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Thanksgiving 1917


Today is Thanksgiving. On this date in 1917, the people of North Dakota were planning for the first major holiday with many loved ones away, awaiting transportation to the battlefields of Europe. Although it was a more subdued and solemn occasion than past Thanksgivings, with most of North Dakota’s servicemen still stateside, it was not a grim occasion.

Most families planned to celebrate with a Thanksgiving dinner, but what kind of dinner? Many were tempted to dine on the traditional turkey, depending upon their ability to obtain, or afford, the necessary ingredients, but most turkeys were destined for the military. For the patriotic, there was the Hooverized dinner, recommended by Herbert Hoover, the US Food Commissioner. The Hooverized dinner called for a wheatless, meatless, fatless and sugarless meal, but for this occasion, most avoided the meatless option. One menu proposed chicken, potatoes, carrots, a green salad, cornbread and honey, with fruit for dessert. Beets and turnips were suggested as substitutes for potatoes. Oysters and fish were other popular items. Better yet, a variety of meals could be found at local hotels, including Hooverized versions, with the added benefit of on-site entertainment.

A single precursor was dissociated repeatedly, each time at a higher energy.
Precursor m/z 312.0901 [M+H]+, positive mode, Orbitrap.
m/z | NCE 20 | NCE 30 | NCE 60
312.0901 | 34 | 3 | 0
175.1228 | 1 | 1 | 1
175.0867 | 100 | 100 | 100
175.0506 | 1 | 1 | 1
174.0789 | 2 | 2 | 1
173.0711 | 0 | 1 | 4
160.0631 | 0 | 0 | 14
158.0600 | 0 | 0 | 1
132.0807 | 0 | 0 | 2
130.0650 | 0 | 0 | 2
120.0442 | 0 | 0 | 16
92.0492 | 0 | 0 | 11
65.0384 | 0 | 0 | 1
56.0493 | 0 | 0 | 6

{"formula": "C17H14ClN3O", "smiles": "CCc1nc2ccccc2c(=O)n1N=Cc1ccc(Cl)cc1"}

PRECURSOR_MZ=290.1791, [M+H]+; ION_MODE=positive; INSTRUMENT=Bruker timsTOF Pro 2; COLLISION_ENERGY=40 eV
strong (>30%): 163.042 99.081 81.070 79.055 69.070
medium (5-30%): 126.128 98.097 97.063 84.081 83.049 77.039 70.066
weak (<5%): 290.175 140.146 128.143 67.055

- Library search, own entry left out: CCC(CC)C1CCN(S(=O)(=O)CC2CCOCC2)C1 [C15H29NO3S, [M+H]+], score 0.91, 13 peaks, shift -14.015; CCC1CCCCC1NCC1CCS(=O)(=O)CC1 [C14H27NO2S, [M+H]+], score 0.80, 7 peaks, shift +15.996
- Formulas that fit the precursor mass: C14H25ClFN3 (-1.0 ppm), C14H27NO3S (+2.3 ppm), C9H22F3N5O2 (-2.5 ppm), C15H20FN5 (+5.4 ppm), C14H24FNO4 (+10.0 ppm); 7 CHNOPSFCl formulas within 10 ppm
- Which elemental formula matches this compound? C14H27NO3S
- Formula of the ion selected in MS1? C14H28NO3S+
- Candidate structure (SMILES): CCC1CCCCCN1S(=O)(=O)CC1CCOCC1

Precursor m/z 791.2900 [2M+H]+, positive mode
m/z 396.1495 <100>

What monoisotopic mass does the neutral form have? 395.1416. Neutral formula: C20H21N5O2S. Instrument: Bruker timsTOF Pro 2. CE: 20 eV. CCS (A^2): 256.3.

For many soldiers of the 164th, as well as the 116th. Engineers and the 114th Infantry, which contained former units of the North Dakota Second Regiment, Cupid, not Tom Turkey, was King. Along with the normal trappings of the season, Thanksgiving week was a time for weddings prior to the troops’ departure for France, and the weddings took all forms, from regal, to simple ceremonies, and even elopements. The wedding of Capt. Charles Rouse of Crosby and Myrtle Kreiser of Minneapolis was an elegant but quiet affair that took place in the Martinique Hotel in New York City. On the other hand, the wedding of Walter Zuber of Harvey and Myrtle May Allis of Cleveland, Ohio, took place using a tent with a makeshift altar at Camp Mills. The Rev. H. G. Markley, the Fighting Chaplain with the 116th, performed the ceremony, and the former Second Regimental Band, conducted by Harold Backman, played the Lohengrin Wedding March. The regiment’s ukulele band then serenaded the couple. Following that, the couple passed between two lines of soldiers to a waiting taxicab at the end of the street. Over sixteen hundred soldiers showered them with rice.

Dakota Datebook by Jim Davis


The Williston Graphic, November 29, 1917

The Grand Forks Herald, November 26, 1917

The Evening World, New York, November 26, 1917

Evening Capitol News, Boise, ID October 26, 1917